“Community malls in Thailand are not like that. Some places only have restaurants. When people come in wanting to buy medicine, there’s no pharmacy. If they need their clothes to be dry-cleaned, they can’t do that. The concept is all wrong,” says Nithi.

With the hyper-growth of community malls in recent years, most of us would probably distinguish a community mall from a mega mall by looking at the size and design. Yet, Ariya Aruninta of the Department of Landscape Architecture, Chulalongkorn University, who has written extensively on urban land management, doesn’t differentiate big malls from community malls based on these two criteria.
“It depends on the size of the community. If it’s a community in a city, then a shopping mall is a kind of community mall. Sometimes it can be a mega mall because our city has become a mega city,” Ariya says.

COMMUNITY, WHAT COMMUNITY?

Panida Tosnaitada’s Aree Garden, located in Soi Ari Samphan, is composed of 10 small shops, housed in a sleek and airy black metal structure that encircles a lush courtyard garden. And it has plenty of community cred. Most of the restaurants found in Aree Garden do not belong to a chain. Some of the owners are even Panida’s friends. There’s a nail salon on the upper level owned by people from the neighborhood. Tucked in one corner, Mahuna Books Et Cetera carries obscure Thai titles, handmade cards, and serves as an office for Kiao Klao Pimpakarn, the publishing house of the renowned writer and National Artist Naowarat Pongpaiboon.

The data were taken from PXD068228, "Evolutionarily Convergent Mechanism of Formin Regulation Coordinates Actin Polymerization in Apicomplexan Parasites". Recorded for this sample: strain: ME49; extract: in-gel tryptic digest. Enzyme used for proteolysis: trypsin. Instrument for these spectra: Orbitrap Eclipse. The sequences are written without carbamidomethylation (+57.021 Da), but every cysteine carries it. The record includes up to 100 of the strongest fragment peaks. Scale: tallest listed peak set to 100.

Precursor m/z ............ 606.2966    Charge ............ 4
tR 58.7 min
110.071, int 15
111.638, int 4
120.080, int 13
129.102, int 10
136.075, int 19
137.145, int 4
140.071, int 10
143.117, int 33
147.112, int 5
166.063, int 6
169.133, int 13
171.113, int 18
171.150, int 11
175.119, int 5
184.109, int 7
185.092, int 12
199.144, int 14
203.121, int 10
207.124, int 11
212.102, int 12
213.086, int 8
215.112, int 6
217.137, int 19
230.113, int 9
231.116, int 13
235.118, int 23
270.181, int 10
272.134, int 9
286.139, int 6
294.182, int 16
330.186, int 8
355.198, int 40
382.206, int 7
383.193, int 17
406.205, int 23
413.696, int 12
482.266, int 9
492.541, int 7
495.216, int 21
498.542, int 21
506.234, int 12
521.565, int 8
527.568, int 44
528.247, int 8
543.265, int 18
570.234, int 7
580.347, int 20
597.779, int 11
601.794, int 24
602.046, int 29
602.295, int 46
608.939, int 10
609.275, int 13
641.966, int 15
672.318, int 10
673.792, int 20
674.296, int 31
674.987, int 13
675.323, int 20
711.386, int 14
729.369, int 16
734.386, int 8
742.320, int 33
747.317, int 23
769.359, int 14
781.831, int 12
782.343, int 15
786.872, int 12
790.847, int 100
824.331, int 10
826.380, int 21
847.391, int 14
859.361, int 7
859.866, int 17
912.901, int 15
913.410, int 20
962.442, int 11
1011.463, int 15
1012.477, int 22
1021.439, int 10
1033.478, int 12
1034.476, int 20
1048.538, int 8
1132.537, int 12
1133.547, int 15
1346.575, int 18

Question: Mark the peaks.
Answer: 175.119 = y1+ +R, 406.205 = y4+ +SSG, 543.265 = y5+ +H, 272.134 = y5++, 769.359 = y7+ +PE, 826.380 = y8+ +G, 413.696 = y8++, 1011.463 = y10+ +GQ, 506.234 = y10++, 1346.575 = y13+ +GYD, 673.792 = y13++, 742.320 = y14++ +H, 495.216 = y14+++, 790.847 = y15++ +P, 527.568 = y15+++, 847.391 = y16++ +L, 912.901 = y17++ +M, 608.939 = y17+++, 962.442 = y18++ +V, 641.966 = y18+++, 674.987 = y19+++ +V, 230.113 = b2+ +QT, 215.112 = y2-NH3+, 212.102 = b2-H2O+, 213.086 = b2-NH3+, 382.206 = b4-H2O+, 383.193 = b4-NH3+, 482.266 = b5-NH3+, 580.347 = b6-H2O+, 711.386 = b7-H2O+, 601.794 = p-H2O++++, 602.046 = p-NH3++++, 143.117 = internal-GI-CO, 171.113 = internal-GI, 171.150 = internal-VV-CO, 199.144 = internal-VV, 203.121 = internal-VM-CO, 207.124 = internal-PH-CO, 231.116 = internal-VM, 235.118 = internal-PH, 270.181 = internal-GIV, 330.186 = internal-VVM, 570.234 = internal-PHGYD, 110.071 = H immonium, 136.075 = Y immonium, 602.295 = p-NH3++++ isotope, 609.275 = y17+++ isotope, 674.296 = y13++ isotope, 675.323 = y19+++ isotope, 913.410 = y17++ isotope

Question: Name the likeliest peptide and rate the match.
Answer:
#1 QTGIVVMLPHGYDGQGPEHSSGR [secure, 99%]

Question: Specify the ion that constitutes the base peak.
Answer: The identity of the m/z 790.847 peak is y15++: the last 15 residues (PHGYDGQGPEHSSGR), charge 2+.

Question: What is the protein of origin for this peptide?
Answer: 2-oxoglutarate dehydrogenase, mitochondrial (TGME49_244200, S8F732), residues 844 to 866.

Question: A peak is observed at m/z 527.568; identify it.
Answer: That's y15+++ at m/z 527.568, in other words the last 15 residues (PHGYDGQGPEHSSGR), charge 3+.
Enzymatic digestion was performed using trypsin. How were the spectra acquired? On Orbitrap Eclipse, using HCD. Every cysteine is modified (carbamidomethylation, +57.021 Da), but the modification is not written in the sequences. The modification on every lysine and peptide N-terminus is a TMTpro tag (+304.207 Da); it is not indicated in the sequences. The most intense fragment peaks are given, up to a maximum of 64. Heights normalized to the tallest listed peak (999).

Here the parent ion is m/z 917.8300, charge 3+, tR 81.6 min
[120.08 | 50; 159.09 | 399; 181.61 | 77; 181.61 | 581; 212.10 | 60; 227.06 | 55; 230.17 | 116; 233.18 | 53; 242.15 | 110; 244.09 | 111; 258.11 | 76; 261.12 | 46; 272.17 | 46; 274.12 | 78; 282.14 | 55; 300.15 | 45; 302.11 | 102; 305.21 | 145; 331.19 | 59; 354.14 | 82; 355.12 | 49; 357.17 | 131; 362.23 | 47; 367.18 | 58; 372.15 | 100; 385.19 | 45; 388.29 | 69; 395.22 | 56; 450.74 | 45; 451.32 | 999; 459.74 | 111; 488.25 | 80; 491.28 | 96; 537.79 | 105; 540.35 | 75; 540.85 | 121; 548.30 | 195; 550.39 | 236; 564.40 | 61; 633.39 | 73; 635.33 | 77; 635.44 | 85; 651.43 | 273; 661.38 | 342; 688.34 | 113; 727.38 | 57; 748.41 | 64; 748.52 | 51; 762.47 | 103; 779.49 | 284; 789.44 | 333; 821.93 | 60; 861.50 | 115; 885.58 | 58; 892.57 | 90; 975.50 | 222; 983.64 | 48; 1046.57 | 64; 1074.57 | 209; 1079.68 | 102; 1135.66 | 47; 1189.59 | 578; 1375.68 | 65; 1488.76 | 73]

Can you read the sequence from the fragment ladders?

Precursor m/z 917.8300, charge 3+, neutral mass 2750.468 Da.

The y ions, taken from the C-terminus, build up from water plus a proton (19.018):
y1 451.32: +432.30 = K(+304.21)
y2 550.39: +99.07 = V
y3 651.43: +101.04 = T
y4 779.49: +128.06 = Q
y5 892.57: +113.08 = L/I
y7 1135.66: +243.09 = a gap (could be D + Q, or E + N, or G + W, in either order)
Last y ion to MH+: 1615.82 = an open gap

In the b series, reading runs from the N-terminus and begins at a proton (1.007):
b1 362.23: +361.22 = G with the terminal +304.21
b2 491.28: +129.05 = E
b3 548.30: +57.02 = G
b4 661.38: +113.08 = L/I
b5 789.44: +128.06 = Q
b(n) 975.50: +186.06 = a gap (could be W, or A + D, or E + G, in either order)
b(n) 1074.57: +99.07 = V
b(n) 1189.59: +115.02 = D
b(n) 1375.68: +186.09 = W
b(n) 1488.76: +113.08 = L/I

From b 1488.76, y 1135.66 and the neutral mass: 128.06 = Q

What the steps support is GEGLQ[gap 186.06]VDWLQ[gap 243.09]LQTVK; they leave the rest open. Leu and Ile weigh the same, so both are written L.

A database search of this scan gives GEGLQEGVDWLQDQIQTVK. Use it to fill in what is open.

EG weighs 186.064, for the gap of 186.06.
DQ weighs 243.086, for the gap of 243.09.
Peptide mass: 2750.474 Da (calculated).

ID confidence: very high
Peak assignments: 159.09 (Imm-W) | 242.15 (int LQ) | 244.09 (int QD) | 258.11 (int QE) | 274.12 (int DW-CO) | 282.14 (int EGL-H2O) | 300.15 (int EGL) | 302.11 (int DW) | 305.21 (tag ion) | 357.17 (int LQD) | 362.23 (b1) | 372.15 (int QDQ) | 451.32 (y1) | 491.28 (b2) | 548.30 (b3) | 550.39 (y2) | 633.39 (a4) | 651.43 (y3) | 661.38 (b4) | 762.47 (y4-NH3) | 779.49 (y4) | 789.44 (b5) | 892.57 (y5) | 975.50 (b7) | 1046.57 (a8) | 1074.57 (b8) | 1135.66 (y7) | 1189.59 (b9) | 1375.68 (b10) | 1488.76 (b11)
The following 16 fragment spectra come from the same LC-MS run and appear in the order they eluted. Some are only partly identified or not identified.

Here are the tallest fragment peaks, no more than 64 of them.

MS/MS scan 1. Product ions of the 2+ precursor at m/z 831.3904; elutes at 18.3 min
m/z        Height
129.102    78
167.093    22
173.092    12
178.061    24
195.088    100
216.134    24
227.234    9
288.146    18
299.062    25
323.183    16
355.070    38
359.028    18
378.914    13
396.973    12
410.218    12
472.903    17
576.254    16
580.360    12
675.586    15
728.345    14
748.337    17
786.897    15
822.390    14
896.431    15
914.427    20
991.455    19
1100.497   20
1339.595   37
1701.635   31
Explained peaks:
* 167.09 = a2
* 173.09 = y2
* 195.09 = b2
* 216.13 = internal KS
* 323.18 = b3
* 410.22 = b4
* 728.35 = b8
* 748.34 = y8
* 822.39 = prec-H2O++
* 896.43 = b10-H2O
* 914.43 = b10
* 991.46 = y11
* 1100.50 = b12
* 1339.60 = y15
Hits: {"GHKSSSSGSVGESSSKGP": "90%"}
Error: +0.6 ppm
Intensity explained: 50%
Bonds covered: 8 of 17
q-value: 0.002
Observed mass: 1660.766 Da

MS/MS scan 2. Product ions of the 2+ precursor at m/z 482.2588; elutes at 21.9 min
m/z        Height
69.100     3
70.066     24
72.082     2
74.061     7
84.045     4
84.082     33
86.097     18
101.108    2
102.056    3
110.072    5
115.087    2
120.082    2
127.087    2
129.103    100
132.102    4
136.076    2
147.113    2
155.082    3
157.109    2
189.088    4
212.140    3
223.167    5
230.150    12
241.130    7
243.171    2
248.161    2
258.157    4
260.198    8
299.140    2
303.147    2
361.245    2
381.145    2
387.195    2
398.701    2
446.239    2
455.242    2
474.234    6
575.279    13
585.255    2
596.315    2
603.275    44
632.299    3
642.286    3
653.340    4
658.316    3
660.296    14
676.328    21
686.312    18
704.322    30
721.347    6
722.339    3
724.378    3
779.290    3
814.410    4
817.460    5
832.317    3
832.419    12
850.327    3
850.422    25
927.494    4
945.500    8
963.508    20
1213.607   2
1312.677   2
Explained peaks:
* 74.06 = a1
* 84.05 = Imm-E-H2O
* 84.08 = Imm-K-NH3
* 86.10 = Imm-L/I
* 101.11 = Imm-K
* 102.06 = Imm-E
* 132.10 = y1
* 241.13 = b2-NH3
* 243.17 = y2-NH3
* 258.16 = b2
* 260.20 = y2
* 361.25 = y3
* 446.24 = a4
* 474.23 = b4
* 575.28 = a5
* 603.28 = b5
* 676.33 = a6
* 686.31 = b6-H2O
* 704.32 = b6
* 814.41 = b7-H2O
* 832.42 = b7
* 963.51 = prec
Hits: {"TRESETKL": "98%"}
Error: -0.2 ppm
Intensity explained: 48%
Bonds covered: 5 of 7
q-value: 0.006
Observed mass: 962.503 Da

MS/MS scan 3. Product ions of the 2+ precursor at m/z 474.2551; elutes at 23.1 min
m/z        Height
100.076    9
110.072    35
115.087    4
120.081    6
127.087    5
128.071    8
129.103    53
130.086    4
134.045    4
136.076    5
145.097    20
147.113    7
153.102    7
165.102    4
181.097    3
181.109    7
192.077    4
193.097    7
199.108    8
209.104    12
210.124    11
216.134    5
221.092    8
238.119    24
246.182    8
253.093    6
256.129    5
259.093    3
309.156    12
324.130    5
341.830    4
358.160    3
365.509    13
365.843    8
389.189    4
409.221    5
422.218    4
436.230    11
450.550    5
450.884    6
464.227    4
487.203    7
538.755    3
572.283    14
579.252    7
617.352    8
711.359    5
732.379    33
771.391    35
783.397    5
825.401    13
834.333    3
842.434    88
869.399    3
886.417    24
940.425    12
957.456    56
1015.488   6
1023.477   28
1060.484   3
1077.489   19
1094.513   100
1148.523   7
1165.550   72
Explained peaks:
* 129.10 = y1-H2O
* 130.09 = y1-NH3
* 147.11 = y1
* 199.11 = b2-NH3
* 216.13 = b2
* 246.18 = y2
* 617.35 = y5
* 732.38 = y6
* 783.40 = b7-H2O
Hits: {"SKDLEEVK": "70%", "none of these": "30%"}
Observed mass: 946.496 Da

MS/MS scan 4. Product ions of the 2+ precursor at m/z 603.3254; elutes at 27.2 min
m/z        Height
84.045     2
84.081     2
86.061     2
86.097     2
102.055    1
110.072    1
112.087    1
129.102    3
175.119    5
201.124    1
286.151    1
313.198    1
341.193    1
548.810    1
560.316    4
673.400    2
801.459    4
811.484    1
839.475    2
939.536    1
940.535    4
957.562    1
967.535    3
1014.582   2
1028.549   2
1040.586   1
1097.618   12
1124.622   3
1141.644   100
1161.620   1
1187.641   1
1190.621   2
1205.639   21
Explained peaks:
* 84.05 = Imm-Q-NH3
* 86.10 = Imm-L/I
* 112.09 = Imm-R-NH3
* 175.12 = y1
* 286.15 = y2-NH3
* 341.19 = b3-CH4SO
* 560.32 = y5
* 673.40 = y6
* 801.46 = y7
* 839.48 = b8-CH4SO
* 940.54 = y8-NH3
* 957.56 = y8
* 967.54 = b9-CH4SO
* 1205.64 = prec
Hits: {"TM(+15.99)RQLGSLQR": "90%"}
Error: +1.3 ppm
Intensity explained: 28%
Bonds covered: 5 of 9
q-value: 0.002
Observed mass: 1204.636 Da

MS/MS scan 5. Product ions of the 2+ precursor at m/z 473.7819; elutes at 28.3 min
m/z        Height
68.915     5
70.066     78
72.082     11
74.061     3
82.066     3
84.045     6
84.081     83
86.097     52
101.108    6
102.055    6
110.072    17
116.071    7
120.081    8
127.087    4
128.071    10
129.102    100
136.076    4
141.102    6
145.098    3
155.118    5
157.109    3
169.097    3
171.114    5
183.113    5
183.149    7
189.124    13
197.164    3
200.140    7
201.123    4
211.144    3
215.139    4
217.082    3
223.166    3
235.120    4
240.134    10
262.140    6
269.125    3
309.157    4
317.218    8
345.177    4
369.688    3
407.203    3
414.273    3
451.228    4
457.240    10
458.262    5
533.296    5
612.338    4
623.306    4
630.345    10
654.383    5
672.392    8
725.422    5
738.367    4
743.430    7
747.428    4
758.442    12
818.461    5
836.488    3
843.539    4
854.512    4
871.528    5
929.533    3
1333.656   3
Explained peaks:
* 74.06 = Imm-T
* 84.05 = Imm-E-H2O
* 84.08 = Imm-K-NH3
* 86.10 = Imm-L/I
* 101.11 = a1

“My family all live in this neighborhood. I grew up in the Sukhumvit area, but during the weekends and summer holidays, I came to stay at my grandmas. So I’m familiar with this area…When I was young, we used to cycle around. It was very cool and pleasant, with big trees and few cars. There were never any traffic jams in the soi,” Panida says.

But Aree Garden’s ties to the community and neighborhood are fairly exceptional. The Nine, K. Village and La Villa all have their share of chains, like iStudio, Au Bon Pain or Red Mango. And the shoppers inside sometimes drive a long way to get to them—as their vast parking lots demonstrate.

“Bangkokians assemble in loose groups. They don’t form real communities, unlike in the US or Japan, where cities are divided into different neighborhoods, and where each zone is well planned, with a school, a fire station, a post office,” says Ariya.
Architect Patama Roonrakwit of Community Architects for Shelter and Environment (CASE), who works closely with poor communities in Thailand through a participatory design process, sees the relationship between community and commerce in Bangkok as fairly random.

“It starts with a good location, which then attracts people to settle and form a community. As the community grows, it pulls in commerce. And as commerce grows, it pulls in more people to settle. Bangkok just keeps spreading with no rhyme or reason,” says Patama. The no-nonsense architect is of the same opinion as Ariya, that there are very few real communities remaining in Bangkok, except old communities like Bang Lampu and the slum areas. Community malls serve loose groups of shoppers, a certain demographic perhaps, but not genuine communities.